This lawsuit was filed against two state officials responsible for administration of the Medicaid program. 12 At the time of the filing of their complaint, plaintiffs Jane Doe and her mother, Nancy Doe, 13 were indigent women eligible to receive medical assistance through the state's Medicaid program. Their complaint alleged that Jane Doe, then fifteen years old, had become pregnant when she was raped in January 1989. Nancy Doe requested medical assistance for a first trimester abortion for her daughter to protect her daughter's physiological and psychological health. According to the complaint, Jane Doe had been affected [439 Mich. 660] periodically by an unspecified seizure disorder, and it was feared that her pregnancy would aggravate the disorder. In addition, both Jane Doe and her mother believed that an abortion would reduce the emotional trauma associated with the pregnancy. However, neither the plaintiffs nor Jane Doe's physician represented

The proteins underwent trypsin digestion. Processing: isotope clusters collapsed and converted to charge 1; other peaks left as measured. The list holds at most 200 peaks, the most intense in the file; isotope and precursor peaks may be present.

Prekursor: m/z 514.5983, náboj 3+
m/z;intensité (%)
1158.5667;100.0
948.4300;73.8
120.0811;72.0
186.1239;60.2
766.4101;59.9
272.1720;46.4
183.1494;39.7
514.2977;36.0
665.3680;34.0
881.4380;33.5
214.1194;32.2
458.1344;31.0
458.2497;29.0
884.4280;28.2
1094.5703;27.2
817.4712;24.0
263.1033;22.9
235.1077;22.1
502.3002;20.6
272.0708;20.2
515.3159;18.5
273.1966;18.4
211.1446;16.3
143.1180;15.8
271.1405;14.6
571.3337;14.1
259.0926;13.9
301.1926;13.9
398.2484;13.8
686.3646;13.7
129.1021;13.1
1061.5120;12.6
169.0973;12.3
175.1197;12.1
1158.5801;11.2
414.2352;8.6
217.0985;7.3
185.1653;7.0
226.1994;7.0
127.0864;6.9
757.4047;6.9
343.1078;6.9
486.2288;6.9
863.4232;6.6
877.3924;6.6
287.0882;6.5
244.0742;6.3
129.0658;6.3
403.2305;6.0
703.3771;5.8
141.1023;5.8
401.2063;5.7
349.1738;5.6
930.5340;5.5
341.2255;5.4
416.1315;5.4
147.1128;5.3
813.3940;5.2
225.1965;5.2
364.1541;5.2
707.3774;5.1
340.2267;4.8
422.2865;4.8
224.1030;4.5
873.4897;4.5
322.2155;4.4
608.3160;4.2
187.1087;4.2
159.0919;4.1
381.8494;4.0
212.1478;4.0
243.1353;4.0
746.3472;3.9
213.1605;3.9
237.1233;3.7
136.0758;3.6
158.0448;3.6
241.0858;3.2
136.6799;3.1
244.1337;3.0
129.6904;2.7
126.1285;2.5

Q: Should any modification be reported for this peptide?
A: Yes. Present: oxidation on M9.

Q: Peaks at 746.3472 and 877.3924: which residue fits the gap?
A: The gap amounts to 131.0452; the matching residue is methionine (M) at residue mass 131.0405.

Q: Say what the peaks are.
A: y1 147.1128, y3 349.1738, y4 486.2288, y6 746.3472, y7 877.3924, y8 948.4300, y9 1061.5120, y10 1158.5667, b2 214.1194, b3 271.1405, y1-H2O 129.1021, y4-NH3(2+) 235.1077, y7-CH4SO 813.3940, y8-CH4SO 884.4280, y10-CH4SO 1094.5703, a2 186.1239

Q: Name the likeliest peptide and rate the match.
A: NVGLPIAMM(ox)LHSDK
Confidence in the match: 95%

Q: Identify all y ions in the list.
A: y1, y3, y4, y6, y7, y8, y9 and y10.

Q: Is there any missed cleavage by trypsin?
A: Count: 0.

Page 170

that an abortion was necessary to save Jane Doe's life.

In accordance with Sec. 109a, the Michigan Department of Social Services refused to pay for the requested abortion. That refusal prompted this lawsuit. In the complaint, plaintiffs maintained that Sec. 109a violates the Michigan Constitution, specifically its Equal Protection, Due Process, and Civil Rights Clauses, as well as a claimed right to privacy. As relief, plaintiffs sought a declaratory judgment and a permanent injunction prohibiting enforcement of Sec. 109a.